Francine Grodstein, ScD; JoAnn E. Manson, MD; Graham A. Colditz, MD; Walter C. Willett, MD; Frank E. Speizer, MD; Meir J. Stampfer, MD
Grodstein F, Manson JE, Colditz GA, Willett WC, Speizer FE, Stampfer MJ. A Prospective, Observational Study of Postmenopausal Hormone Therapy and Primary Prevention of Cardiovascular Disease. Ann Intern Med. 2000;133:933-941. doi: 10.7326/0003-4819-133-12-200012190-00008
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Published: Ann Intern Med. 2000;133(12):933-941.
Most primary prevention studies have found that long-term users of postmenopausal hormone therapy are at lower risk for coronary events, but numerous questions remain. An adverse influence of hormone therapy on cardiovascular risk has been suggested during the initial year of use; however, few data are available on short-term hormone therapy. In addition, the cardiovascular effects of daily doses of oral conjugated estrogen lower than 0.625 mg are unknown, and few studies have examined estrogen plus progestin in this regard.
To investigate duration, dose, and type of postmenopausal hormone therapy and primary prevention of cardiovascular disease.
Prospective, observational cohort study.
Nurses' Health Study, with follow-up from 1976 to 1996.
70 533 postmenopausal women, in whom 1258 major coronary events (nonfatal myocardial infarction or fatal coronary disease) and 767 strokes were identified.
Details of postmenopausal hormone use were ascertained by using biennial questionnaires. Cardiovascular disease was established by using a questionnaire and was confirmed by medical record review. Logistic regression models were used to calculate relative risks and 95% CIs, adjusted for confounders.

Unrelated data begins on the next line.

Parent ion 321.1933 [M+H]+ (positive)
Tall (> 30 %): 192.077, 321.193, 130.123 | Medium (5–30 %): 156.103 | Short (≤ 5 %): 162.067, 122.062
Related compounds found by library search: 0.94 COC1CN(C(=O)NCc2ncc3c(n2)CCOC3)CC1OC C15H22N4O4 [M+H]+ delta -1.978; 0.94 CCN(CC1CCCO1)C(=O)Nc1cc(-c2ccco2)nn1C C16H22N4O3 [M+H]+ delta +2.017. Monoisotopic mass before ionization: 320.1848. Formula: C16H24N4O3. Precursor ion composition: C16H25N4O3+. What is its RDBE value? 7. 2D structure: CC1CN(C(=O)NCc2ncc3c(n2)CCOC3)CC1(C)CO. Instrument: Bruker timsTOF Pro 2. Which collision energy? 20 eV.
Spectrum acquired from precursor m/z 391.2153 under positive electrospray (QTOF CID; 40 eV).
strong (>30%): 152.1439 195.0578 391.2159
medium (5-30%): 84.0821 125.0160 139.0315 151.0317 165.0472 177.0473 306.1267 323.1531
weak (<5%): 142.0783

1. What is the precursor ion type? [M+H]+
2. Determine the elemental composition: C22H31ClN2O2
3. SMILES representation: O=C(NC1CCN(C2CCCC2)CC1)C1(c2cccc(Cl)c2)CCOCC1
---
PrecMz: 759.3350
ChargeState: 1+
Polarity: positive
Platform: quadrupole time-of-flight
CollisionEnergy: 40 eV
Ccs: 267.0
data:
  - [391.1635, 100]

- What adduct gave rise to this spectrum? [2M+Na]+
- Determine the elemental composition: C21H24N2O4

When all cardiovascular risk factors were considered, the risk for major coronary events was lower among current users of hormone therapy, including short-term users, compared with never-users (relative risk, 0.61 [95% CI, 0.52 to 0.71]). Among women taking oral conjugated estrogen, the risk for coronary events was similarly reduced in those currently taking 0.625 mg daily (relative risk, 0.54 [CI, 0.44 to 0.67]) and those taking 0.3 mg daily (relative risk, 0.58 [CI, 0.37 to 0.92]) compared with never-users. However, the risk for stroke was statistically significantly increased among women taking 0.625 mg or more of oral conjugated estrogen daily (relative risk, 1.35 [CI, 1.08 to 1.68] for 0.625 mg/d and 1.63 [CI, 1.18 to 2.26] for ≥ 1.25 mg/d) and those taking estrogen plus progestin (relative risk, 1.45 [CI, 1.10 to 1.92]). Overall, little relation was observed between combination hormone therapy and risk for cardiovascular disease (major coronary heart disease plus stroke) (relative risk, 0.91 [CI, 0.75 to 1.11]).
Postmenopausal hormone use appears to decrease risk for major coronary events in women without previous heart disease. Furthermore, 0.3 mg of oral conjugated estrogen daily is associated with a reduction similar to that seen with the standard dose of 0.625 mg. However, estrogen at daily doses of 0.625 mg or greater and in combination with progestin may increase risk for stroke.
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Cardiology, Neurology, Stroke, Coronary Risk Factors, Prevention/Screening.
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Print ISSN: 0003-4819 | Online ISSN: 1539-3704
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